ISLAMABAD, Pakistan – Taliban cleric Faqir Mohammed is tall, thin, very serious and very religious. His eyes are hard and he speaks slowly. He never smiles.
And when you hear what he has to say, you won't be smiling either.
"If we get hold of nuclear weapons – which we hope to get very soon – then we will safeguard them until Allah Almighty guides us when and against whom to use them," he told NBC News in an interview at his mountain hideout.
These days, the 38-year-old cleric prefers to be called "Commander Faqir." He thinks it befits his new role as deputy leader of the Tehrik-i-Taliban Pakistan (TTP), the umbrella organization that was formed last December to try and unite Pakistani militants.
|Faqir Mohammed, left, speaks with NBC News Mushtaq Yusufzai, center, at his remote mountain top stronghold near the Pakistan/ Afghanistan border while Faqir's bodyguards standby in the rear.|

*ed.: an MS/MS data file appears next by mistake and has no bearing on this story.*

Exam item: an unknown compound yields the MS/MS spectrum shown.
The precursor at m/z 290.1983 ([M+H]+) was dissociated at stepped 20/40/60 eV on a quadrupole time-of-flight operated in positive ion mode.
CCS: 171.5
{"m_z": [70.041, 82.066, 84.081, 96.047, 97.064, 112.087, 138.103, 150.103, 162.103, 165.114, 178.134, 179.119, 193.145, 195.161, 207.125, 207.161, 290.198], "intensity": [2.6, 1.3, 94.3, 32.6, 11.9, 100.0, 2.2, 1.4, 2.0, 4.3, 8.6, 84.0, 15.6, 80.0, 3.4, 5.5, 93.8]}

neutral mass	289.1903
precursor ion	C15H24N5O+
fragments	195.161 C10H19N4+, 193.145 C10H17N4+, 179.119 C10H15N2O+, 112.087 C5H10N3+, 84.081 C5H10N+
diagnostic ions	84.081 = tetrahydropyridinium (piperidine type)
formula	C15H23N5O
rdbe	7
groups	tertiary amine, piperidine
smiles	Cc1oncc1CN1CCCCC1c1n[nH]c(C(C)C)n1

Hat tip to table Hand at Jawa, I saw ths there.
U.S. Striking Al Qaeda Targets in Pakistan
James Joyner | Thursday, March 27, 2008
The United States is stepping up its attacks on al Qaeda targets in Pakistan, largely without coordination with that country's government.
The United States has escalated its unilateral strikes against al-Qaeda members and fighters operating in Pakistan's tribal areas, partly because of anxieties that Pakistan's new leaders will insist on scaling back military operations in that country, according to U.S. officials. Washington is worried that pro-Western President Pervez Musharraf, who has generally supported the U.S. strikes, will almost certainly have reduced powers in the months ahead, and so it wants to inflict as much damage as it can to al-Qaeda's network now, the officials said.
Under the current terms the Paki Gov has with the Taliban the Government has withdrawn troops from the border areas, allowing for the possibility of HOT pursuit of Taliban on the border areas.
Expect some good hits on HVT in border areas.
Time to crunch up some talbi.